Fairfield President Testifies at Legislative Hearing
With a state budget deficit looming, Governor Dannel Malloy and members of the Connecticut General Assembly have proposed a number of items that would impact private colleges throughout Connecticut. Senior leadership from Fairfield University has provided testimony in opposition to two of the proposals.
On Wednesday, March 11, Father Jeffrey von Arx, S.J., President, testified against House Bill 6965, a bill that would require private colleges to pay taxes on real and personal property purchased after 2016. In addition to taxes on real estate purchases, this would also include taxes on the purchase of computers, scientific equipment, furniture and other items.
In voicing opposition to the proposed legislation, Father von Arx expressed concern that this legislation would only add to the already challenging financial pressures that we are facing as institutions of higher education. “This legislation adds another layer of expense that must be passed on to our students. It is tantamount to a reduction in financial support for students in need, putting higher education outside their reach when the state’s economic future is contingent on an increasingly educated workforce,” he said.
Father von Arx also expressed a concern that the bill would “greatly impact the institution’s ability to provide educational resources in the classroom — not just routine equipment replacement but would also hamper efforts to enhance academic facilities and educational experiences that are dedicated to preparing our future workforce.”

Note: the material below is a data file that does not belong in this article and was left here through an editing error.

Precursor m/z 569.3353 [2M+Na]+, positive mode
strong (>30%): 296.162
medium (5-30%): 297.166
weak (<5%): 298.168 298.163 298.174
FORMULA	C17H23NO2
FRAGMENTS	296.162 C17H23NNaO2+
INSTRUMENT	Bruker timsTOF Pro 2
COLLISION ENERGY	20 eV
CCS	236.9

In addition to Father von Arx’ appearance in Hartford on Wednesday, earlier in the month, Mike Trafecante, Fairfield’s Vice President for Finance, and Treasurer, testified in opposition to H.B. 6845 that proposes beginning fiscal 2016 to exclude from the Governor’s Scholarship Program students who reside in Connecticut and elect to attend private colleges in the state.
During his testimony, Mr. Trafecante said, “It is important to bear in mind that the funding we are discussing today is used to support students from middle and low-income families, and not institutions. At Fairfield, accessibility to higher education is a strategic priority and annually we undertake efforts to operate more efficiently and keep tuition increases in check.”